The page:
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5 Basic probability


  • Probability is the theory that allows us to make an inference from a sample to a population. It provides the mathematical and theoretical basis for quantifying uncertainty.
  • Probability is also used directly to communicate risk. For example, what is the chance of survival 5 years after a heart transplant; what is the probability of conceiving within 3 cycles of IVF; what the probability of having the disease given a positive screening test.
  • Independence is a fundamental concept in probability and statistics. It underlies the assumptions of many statistical approaches to inference eg, independent observations; the idea is also used more directly when we do tests for independence between two variables, eg; a chi-squared test of independence.
  • Conditional probability is useful to understand, in part because it helps us understand independence, but also because many of the probabilities we use in statistical analysis are conditional, for example, a p-value is conditional on the null hypothesis being true.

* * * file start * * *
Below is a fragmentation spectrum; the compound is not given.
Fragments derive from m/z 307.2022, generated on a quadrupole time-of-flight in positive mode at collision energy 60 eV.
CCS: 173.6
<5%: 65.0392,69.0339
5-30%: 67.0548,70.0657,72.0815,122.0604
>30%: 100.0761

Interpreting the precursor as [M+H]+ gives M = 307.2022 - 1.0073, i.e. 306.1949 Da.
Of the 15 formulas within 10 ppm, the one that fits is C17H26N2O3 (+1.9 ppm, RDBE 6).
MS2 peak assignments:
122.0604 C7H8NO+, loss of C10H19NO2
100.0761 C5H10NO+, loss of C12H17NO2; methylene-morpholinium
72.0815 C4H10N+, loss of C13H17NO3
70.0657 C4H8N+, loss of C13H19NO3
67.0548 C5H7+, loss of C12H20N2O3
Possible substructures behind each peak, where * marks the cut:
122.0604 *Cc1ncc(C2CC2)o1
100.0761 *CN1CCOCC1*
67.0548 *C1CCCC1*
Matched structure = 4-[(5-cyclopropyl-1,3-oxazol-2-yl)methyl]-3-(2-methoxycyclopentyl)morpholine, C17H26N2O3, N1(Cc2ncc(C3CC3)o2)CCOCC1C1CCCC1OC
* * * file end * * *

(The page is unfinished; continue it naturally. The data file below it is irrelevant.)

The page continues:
• Conditional probabilities are also easy to mix up so understanding them is useful for general statistical literacy. Contingency tables and probability trees are useful tools to help us think clearly about conditional probabilities. 


Connections with other material

  • The degree of uncertainty associated with any conclusions drawn from a sample is expressed through the language of probability.
  • Independence is a key concept that arises frequently in statistical inference, understanding the probabilistic definition of independence will facilitate your understanding of later topics when this concept crops up.
  • P-values are conditional probabilities; an appreciation of how conditional probabilities can be misinterpreted and muddled, will make you more statistically literate and give you a deeper understanding of p-values.